We really are creatures of the imagination, aren’t we? Most of us carry templates for our ideal family, partner, job, home, relationships, home and a load of other things around with us, constantly measuring these up against how life actually is, and not surprisingly, being disappointed and/or frustrated about the gaps between.
Recently I was asked to comment upon the effects of the pandemic upon the education of our young. The yardstick for this particular radio piece was this summer’s A level results, which, surprise, surprise, although not terrible, have not been as high as everyone wanted. A feeding frenzy of calamitous media pieces has resulted and all manner of conclusions drawn.
I read one American study that stated the effect of the pandemic “was significant” and could be specified as an average learning loss for individual Grade 12 students of “five months in mathematics and four months in reading by the end of the school year.” It then went on to claim that socio-economically disadvantaged students were particularly badly affected and rates of drop-out from education and higher education were higher and therefore life opportunities reduced. It concluded that all this would detrimentally affect young people’s chances of “finding a fulfilling job that enables them to support a family.” In addition, it claimed that more than 35% of parents were concerned about their offspring’s mental health.
So, what can be usefully said about the above? It is obvious that a social phenomenon of the scale and duration of the pandemic, with all its social strictures, it’s strangeness and it’s elevation and promotion of certain individuals, groups and belief systems, would be likely to affect everything and that includes everyone’s mental health, achievement and social connection.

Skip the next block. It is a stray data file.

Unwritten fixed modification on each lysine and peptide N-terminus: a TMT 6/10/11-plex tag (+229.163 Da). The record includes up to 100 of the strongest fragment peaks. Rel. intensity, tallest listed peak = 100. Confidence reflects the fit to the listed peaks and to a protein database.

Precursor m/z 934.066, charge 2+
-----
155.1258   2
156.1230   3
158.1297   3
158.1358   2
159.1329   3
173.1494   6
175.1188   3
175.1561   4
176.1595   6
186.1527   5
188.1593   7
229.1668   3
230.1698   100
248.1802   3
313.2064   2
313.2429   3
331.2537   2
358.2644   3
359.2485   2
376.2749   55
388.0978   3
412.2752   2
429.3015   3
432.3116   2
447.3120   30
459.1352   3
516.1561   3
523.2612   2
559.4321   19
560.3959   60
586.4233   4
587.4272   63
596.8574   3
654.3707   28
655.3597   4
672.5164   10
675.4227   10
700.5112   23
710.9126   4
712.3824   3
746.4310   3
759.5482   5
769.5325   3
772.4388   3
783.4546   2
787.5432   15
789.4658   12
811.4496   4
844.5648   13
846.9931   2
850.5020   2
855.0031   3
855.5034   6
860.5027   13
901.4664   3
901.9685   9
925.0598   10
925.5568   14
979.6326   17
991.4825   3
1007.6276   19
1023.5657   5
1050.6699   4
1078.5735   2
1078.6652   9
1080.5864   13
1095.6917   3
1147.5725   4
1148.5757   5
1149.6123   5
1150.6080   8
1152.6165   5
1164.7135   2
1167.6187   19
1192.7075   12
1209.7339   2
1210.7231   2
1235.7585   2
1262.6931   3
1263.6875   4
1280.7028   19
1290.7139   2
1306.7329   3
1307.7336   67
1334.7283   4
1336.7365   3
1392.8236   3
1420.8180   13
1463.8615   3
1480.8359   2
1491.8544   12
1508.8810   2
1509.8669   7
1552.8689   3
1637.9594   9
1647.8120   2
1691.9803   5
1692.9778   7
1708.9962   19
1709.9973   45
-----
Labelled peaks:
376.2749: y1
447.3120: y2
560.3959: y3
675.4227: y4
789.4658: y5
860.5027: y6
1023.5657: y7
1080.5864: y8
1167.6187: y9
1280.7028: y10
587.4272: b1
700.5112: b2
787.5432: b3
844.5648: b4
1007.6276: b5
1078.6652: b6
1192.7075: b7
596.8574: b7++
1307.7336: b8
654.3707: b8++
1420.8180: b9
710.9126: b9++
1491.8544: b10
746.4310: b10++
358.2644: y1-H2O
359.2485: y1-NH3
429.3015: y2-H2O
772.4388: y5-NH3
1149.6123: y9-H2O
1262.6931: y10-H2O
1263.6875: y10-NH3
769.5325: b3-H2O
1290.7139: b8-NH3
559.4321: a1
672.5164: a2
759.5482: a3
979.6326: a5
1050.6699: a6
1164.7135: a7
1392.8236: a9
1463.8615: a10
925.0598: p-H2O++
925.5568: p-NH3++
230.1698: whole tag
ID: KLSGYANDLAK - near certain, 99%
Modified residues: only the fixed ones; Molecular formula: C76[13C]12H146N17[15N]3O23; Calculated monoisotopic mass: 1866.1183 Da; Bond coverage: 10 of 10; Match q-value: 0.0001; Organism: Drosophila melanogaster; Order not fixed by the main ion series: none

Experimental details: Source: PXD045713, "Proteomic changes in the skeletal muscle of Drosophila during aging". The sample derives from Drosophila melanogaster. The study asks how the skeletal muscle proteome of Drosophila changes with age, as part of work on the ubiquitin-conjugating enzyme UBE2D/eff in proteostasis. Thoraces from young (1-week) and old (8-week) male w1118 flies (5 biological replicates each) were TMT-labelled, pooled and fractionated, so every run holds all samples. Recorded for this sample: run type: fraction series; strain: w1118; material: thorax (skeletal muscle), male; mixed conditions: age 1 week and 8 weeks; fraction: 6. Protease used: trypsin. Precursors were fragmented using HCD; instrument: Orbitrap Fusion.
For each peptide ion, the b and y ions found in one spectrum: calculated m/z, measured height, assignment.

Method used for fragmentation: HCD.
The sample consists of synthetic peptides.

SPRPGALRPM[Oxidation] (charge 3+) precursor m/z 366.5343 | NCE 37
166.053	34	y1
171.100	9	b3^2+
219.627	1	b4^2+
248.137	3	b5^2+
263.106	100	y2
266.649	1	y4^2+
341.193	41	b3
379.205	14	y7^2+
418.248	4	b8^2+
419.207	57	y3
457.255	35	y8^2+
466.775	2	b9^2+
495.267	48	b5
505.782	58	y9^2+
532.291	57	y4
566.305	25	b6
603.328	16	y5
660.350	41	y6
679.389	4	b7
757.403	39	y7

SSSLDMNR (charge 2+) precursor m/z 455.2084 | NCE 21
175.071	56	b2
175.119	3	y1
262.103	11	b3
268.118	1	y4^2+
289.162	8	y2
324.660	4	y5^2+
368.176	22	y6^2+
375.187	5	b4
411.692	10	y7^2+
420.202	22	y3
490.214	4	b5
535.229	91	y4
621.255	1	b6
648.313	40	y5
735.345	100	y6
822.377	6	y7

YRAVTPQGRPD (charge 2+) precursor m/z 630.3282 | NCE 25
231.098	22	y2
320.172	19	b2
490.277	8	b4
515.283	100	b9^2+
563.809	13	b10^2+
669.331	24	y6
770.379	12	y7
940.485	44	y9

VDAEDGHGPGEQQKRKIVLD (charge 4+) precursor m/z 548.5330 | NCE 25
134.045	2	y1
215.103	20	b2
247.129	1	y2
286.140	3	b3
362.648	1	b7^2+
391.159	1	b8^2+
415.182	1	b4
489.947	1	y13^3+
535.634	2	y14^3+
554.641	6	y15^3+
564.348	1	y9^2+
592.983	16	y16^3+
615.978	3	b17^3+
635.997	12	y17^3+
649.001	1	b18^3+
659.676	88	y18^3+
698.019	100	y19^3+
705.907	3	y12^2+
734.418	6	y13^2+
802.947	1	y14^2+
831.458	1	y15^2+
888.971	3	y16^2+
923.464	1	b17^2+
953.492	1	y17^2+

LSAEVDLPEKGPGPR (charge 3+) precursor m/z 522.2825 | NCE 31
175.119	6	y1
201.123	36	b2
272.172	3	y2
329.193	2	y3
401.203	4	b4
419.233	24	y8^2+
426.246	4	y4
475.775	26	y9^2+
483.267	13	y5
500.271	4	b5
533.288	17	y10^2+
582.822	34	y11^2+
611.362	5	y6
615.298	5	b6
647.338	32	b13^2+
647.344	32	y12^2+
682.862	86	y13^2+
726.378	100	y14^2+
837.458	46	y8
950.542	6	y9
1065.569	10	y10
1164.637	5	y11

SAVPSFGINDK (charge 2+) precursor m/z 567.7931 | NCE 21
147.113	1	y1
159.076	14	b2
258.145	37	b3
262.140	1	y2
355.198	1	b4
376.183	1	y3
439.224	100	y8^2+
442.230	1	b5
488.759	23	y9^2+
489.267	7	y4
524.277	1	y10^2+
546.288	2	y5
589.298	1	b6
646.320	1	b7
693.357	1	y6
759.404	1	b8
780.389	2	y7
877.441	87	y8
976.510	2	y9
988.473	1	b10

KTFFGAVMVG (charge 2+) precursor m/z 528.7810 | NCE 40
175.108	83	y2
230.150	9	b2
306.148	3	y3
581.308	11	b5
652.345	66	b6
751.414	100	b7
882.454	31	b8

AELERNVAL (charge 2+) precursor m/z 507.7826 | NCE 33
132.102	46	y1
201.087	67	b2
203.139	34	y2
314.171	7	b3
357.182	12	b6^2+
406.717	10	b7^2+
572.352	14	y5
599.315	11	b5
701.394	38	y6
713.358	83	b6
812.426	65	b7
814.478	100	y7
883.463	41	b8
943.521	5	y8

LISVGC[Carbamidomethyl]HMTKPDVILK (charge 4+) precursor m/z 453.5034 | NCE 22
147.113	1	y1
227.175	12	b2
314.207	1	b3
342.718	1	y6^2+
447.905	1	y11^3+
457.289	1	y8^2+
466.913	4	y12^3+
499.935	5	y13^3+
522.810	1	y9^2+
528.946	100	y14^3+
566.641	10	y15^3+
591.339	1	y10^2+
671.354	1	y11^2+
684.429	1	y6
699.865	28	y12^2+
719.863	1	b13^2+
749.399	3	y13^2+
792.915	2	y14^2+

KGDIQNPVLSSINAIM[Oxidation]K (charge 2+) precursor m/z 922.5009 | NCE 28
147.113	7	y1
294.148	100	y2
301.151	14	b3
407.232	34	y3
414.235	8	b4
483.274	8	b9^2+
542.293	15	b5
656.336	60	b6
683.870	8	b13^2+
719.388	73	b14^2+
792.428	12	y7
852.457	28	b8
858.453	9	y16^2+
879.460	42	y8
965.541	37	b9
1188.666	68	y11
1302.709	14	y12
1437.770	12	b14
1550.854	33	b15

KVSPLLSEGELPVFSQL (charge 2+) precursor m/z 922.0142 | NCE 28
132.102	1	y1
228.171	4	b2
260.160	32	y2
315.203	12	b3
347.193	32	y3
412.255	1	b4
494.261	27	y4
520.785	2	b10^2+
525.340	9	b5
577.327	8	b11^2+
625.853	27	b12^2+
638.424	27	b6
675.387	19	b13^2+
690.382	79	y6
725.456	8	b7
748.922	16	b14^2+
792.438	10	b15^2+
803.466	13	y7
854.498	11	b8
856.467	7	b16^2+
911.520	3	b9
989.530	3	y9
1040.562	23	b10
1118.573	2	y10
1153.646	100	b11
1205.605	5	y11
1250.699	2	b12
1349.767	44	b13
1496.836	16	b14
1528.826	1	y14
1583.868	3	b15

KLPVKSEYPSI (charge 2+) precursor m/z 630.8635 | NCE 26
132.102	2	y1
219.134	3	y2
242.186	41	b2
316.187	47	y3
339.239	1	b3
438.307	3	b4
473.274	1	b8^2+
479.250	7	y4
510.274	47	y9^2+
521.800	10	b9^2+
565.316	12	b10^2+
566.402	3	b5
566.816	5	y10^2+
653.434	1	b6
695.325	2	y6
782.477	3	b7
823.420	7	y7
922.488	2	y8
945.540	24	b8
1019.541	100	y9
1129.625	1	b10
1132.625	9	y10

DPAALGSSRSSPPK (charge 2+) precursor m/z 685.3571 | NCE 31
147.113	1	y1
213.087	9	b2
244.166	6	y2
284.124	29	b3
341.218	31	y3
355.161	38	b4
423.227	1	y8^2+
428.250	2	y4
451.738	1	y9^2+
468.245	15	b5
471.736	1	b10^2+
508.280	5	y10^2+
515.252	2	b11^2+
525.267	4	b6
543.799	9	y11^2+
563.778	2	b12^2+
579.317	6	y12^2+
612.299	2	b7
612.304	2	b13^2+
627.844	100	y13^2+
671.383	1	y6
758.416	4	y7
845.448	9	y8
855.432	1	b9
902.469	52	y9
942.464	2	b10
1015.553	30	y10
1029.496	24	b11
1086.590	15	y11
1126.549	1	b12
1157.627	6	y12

It would be somewhat worrying if months of non attendance of school did not translate into lower achievement and a lessened general wellbeing of children and young people. Even with the ameliorating effects of technology and more family presence, for many (not all), we would have to ask ourselves to re-evaluate the assumptions we make about the given good of school-based education. In general, this has been endorsed and proven by the unintended social experiment forced upon us by the pandemic.
It’s not only health-based professionals who should be feeling affirmed in this early post-pandemic stage. Educational professionals have been given a massive acknowledgement in the media coverage that highlights the losses and negative effects of the past couple of years. There has always been a lot to do and so many social ills and injustices to address through education. This is nothing new but perhaps the scale of coverage and the possible increased awareness might prompt something good such as better government funding, greater valuing of teachers and education in general, utilisation of technology and increased engagement in learning by students and their families.